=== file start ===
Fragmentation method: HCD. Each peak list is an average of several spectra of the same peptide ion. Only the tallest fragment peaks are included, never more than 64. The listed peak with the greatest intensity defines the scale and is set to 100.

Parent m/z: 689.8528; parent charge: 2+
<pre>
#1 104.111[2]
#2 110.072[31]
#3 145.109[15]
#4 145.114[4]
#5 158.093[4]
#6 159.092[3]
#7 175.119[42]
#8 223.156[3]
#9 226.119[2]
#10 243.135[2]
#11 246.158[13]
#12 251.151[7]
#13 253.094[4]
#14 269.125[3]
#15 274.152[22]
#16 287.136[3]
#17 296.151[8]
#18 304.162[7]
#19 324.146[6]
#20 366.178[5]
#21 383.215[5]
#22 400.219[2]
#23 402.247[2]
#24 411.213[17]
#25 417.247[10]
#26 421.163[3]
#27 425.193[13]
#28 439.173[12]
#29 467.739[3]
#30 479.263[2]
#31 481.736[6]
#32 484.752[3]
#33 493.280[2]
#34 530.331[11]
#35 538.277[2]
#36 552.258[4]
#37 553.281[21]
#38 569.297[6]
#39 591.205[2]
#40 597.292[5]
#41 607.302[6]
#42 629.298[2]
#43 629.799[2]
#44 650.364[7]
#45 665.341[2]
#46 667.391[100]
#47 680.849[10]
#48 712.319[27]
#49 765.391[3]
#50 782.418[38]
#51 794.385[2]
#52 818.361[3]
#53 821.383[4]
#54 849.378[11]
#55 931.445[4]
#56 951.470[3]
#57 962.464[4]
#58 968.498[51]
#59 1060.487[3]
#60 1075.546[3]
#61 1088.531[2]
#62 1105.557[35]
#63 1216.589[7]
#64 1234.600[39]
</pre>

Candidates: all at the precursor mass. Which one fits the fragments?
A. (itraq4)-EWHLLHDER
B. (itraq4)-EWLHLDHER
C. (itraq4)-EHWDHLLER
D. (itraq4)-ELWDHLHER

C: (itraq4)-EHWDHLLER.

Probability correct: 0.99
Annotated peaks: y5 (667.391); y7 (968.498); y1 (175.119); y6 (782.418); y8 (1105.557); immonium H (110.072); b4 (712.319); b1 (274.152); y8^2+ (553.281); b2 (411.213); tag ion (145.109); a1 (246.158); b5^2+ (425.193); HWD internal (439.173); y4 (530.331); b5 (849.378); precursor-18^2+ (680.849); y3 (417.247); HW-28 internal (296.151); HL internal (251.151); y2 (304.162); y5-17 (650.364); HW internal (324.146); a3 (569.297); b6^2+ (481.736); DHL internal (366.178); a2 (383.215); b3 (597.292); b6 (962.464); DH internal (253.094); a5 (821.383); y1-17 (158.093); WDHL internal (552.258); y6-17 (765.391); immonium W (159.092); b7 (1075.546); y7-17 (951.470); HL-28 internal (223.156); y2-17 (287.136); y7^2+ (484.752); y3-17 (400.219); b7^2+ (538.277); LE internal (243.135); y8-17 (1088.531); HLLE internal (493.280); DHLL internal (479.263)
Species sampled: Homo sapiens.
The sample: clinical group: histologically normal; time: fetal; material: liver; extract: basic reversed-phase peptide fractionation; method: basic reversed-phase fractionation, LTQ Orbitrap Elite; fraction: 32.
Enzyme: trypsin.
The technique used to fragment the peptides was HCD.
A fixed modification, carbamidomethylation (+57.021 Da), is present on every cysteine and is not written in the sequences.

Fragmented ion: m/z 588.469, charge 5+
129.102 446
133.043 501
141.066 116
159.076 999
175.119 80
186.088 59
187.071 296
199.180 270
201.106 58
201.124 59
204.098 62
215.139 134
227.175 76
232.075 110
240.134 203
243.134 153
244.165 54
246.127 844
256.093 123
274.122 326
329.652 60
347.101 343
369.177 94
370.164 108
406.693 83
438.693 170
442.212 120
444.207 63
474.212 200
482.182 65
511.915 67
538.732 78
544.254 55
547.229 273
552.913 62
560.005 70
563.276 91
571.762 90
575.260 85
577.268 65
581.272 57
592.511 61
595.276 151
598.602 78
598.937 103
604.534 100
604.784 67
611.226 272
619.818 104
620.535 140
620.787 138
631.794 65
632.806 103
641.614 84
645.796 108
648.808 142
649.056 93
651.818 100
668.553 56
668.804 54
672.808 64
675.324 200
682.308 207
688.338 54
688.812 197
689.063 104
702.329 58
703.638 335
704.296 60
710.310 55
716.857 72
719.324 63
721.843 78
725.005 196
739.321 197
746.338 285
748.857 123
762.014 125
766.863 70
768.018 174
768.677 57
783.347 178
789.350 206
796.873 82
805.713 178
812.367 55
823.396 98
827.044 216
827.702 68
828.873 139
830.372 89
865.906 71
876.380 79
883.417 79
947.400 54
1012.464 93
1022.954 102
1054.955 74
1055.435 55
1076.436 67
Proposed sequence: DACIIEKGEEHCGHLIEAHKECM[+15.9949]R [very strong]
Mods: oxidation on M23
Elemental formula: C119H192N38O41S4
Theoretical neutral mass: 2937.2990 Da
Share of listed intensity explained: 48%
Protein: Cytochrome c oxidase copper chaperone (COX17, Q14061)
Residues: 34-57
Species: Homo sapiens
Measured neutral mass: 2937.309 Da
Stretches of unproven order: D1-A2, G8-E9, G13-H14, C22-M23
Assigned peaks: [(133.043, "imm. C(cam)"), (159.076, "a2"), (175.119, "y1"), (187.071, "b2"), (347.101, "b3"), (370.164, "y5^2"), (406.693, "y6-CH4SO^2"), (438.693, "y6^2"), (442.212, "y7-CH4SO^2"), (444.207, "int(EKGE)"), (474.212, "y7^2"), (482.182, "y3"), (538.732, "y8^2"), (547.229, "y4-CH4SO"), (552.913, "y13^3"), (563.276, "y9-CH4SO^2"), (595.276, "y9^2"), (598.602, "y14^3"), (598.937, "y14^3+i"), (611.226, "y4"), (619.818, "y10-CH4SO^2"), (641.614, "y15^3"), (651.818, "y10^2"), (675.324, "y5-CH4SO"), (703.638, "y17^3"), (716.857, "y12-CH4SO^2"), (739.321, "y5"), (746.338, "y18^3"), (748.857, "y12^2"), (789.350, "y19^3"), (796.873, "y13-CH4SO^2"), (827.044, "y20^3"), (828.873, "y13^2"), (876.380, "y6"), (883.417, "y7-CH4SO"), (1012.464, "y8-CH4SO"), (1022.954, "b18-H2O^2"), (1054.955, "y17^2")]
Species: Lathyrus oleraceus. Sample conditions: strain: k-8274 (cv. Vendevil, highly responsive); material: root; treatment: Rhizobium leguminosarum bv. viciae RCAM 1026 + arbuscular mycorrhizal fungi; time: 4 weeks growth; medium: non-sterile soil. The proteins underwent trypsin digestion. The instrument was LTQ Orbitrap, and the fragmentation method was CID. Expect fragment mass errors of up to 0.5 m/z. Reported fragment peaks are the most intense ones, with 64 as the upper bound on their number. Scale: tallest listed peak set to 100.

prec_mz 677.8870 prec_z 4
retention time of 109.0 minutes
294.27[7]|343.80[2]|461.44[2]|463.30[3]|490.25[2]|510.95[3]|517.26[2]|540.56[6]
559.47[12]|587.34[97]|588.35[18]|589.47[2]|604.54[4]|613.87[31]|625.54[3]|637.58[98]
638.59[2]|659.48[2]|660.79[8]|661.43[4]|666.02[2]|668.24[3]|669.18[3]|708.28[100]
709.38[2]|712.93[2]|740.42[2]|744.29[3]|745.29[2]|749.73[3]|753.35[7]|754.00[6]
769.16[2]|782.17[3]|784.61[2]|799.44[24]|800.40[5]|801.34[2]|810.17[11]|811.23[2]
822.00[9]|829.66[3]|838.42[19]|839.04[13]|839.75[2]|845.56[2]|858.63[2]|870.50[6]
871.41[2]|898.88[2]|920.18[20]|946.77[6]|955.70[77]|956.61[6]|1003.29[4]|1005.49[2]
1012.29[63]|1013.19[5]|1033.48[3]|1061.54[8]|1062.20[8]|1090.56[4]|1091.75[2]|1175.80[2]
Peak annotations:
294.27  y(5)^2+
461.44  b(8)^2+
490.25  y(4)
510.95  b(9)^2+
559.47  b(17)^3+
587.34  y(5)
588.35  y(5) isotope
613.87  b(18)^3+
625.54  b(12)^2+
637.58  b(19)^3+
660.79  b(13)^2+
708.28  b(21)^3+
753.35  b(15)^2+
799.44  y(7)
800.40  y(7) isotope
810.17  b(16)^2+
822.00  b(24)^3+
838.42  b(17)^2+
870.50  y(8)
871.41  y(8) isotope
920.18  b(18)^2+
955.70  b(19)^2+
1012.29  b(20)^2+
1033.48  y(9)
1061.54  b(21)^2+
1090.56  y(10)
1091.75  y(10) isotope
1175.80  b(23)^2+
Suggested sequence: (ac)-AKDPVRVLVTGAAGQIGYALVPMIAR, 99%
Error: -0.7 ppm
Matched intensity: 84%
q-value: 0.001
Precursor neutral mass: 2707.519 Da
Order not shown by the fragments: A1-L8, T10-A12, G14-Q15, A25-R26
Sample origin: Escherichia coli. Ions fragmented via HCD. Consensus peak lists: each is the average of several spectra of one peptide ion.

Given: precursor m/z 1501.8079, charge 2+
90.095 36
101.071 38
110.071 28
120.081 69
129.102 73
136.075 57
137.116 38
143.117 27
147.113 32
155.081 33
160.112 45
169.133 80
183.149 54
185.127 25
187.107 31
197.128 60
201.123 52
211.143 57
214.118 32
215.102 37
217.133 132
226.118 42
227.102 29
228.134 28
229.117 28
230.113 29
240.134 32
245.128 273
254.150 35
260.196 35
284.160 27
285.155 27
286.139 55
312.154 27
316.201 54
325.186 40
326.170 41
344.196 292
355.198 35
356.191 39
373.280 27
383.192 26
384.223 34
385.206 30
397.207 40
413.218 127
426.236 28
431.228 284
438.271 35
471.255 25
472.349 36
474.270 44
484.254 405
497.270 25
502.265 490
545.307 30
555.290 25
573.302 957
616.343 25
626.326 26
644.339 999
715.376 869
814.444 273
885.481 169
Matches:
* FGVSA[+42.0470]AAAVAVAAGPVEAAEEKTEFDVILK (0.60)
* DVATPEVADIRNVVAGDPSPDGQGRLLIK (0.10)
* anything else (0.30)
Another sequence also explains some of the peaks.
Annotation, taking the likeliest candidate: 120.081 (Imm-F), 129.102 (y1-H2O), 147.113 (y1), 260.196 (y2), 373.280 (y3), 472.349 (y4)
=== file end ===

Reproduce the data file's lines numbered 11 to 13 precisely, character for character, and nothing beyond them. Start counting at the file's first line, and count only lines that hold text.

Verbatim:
#8 223.156[3]
#9 226.119[2]
#10 243.135[2]